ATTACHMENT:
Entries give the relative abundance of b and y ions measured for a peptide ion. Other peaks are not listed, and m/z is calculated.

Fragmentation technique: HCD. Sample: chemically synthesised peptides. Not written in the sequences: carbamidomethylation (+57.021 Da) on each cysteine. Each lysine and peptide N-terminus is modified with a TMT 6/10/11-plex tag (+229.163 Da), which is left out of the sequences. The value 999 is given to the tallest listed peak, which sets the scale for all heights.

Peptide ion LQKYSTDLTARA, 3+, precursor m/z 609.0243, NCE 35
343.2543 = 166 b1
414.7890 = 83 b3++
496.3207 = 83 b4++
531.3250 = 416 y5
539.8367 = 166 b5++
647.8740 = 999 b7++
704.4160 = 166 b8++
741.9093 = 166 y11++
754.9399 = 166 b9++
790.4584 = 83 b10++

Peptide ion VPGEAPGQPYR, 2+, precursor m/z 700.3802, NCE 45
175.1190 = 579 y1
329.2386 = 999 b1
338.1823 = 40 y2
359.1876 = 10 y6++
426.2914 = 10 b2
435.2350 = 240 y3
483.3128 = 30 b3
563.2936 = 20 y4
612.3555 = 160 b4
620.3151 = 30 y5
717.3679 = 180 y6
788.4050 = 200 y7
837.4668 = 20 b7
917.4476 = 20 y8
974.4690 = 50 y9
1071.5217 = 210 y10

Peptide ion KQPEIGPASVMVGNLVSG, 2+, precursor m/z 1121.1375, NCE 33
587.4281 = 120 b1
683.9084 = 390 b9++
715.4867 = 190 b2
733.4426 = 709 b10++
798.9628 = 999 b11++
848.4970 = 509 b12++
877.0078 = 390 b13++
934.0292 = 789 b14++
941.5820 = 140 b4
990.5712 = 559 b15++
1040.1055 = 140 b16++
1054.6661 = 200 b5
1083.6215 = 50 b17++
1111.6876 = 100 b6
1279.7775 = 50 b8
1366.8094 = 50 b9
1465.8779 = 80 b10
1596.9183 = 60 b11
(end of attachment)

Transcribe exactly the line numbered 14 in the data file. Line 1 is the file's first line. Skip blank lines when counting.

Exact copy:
Peptide ion VPGEAPGQPYR, 2+, precursor m/z 700.3802, NCE 45